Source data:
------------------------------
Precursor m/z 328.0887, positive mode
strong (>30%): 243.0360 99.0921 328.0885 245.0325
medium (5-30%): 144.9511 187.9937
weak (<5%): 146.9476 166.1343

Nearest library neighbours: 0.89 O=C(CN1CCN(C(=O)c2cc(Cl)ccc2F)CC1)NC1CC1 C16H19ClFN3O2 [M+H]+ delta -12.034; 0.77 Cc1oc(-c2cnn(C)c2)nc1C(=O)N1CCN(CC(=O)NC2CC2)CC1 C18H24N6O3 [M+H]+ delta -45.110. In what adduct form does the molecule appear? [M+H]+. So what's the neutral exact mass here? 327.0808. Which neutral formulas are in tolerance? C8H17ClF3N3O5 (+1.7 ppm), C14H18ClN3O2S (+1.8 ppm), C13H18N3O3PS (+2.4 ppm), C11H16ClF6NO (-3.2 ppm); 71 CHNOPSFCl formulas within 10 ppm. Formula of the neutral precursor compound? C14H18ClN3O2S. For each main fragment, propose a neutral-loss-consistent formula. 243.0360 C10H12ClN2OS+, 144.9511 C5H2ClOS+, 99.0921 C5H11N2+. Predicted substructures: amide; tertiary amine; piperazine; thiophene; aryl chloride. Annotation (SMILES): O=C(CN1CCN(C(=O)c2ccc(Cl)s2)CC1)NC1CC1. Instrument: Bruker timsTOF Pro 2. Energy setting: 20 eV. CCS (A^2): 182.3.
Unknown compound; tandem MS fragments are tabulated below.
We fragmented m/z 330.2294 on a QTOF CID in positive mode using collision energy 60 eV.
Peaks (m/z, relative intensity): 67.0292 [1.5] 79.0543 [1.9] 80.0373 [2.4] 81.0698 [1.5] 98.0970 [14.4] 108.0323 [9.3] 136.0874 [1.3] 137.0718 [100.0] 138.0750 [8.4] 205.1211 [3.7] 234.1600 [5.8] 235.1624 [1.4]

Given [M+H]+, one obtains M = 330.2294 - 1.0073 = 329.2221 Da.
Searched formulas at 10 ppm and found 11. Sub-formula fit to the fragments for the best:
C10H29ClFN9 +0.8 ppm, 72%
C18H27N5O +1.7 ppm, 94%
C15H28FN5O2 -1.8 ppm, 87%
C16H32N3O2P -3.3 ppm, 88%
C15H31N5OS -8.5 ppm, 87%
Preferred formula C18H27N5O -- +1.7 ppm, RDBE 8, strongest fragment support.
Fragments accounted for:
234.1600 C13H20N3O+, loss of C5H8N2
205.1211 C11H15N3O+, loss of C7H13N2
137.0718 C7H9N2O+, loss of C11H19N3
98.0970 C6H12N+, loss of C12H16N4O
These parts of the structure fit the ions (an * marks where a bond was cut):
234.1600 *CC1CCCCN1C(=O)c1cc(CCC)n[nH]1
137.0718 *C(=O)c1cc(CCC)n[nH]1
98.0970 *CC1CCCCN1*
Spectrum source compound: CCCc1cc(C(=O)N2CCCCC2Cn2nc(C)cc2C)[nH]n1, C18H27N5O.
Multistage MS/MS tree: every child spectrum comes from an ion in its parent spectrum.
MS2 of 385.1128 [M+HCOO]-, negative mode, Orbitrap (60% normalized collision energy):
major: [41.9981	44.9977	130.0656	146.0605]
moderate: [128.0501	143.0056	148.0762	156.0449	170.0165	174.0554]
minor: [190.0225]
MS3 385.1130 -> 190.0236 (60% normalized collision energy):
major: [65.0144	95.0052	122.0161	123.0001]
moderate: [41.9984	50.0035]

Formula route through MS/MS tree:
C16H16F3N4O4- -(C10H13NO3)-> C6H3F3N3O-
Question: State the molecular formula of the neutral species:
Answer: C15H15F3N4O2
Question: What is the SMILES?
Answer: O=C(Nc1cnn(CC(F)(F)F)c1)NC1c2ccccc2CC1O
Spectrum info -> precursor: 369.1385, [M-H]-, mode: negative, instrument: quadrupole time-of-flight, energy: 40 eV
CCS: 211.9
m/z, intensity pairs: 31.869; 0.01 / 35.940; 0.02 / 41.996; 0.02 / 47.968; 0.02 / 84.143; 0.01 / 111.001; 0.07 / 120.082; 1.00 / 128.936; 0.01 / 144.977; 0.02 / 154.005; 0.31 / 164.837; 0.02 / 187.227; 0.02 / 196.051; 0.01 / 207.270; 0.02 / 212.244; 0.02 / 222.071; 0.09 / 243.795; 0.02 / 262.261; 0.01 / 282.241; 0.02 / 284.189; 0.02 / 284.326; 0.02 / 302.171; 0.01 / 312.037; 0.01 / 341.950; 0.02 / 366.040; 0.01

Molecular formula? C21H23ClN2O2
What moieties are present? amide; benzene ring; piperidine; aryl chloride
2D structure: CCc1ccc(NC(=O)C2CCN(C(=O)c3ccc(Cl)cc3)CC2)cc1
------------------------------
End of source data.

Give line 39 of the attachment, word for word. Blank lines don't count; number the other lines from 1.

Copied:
Question: What is the SMILES?